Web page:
• Provide a secure and robust mechanism for managing access to information
  • Contain an audit trail to check who has accessed the system, and for what purpose. This would include pro-active alerting of access to the citizen where they have concerns
  • Support ‘for your eyes only’ functionality based on data sharing agreements and consent guidelines
  • Enable privacy officers and patients/citizens to be notified of any breaches in privacy, in particular where any ‘breaking the glass’ function has been used
  • Enable better engagement between professionals and citizens
  • Be easy to use and understand for professionals using the systems.

Active workflow

The Great North Care Record will:

  • Support messaging, alerts and flags to support patient workflow across different providers of care while also preventing alert fatigue
  • ‘Push’ and ‘Pull’ data (documents and elements of documents like blood pressure) where appropriate without causing information overload
  • Enable workflow and other applications to be easily developed by the care organisations and not require significant third party support
  • Allow for choice of design models for passive reading vs push alerts
  • Present information within the local system and eventually integrate guidelines, e.g. NICE, into the clinical workflow.

Analytics and research

The Great North Care Record will:

  • Support the differing needs of research, service planning and analytics users, including both hypothesis driven and non-hypothesis driven research. This should include a modular framework to facilitate extension or modification of analytics functionality as needs evolve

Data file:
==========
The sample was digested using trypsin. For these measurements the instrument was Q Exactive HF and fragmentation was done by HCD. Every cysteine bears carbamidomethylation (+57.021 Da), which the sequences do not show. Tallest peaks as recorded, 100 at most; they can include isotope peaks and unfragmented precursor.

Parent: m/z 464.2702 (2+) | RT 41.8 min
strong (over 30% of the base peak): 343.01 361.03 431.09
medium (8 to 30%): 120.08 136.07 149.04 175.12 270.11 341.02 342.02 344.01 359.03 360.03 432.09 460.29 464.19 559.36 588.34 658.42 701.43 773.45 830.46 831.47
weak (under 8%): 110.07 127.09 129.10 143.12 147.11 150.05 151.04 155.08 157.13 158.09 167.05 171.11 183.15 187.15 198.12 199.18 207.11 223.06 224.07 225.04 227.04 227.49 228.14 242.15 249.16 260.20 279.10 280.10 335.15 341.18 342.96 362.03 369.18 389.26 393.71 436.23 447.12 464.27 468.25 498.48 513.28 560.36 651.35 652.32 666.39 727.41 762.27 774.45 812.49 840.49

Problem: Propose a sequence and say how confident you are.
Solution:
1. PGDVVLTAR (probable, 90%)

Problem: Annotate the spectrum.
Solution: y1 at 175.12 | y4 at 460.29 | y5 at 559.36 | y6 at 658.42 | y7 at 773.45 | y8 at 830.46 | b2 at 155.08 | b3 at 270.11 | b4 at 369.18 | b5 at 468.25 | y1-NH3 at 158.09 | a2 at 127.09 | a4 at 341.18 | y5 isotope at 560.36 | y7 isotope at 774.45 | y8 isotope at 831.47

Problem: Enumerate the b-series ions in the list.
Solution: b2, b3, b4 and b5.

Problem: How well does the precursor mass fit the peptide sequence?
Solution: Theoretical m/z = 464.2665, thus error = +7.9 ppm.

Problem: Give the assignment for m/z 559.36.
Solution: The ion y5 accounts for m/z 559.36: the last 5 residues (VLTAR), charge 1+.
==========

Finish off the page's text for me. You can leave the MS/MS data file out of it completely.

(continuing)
• Support improved interactions between researchers and clinicians to develop the translational medicine agenda across the North East and North Cumbria
  • Collect data from most/all health and non-health settings, and link together data sets so it is possible to trace a patient’s journey through the care system (via NHS Number ideally), track their outcomes, and investigate ‘cause and effect’ of interventions
  • Support data collection from the citizen themselves via a variety of media (e.g. phone text, app, web, wearable device), thereby allowing them to use a range of interfaces to suit their preference and access limitations, which helps bridge the digital divide in patient engagement
  • Provide longitudinal real-time access to health and care data for analytics development and delivery
  • Support the ability to gain new insights into the data rather than simply using the system to test new ideas or formulate new hypothesis
  • Be quick to access accurate and up to date information but also be able to present historical trends in a graphical form
  • Provide alternative routes to analysis enabling differing “strengths” of Information Governance control to be applied in an appropriate context-specific manner
  • Provide clear and concise information on the provenance of all data sources
  • Support operational analytics with rapid feedback to inform management decisions and business intelligence for future service planning.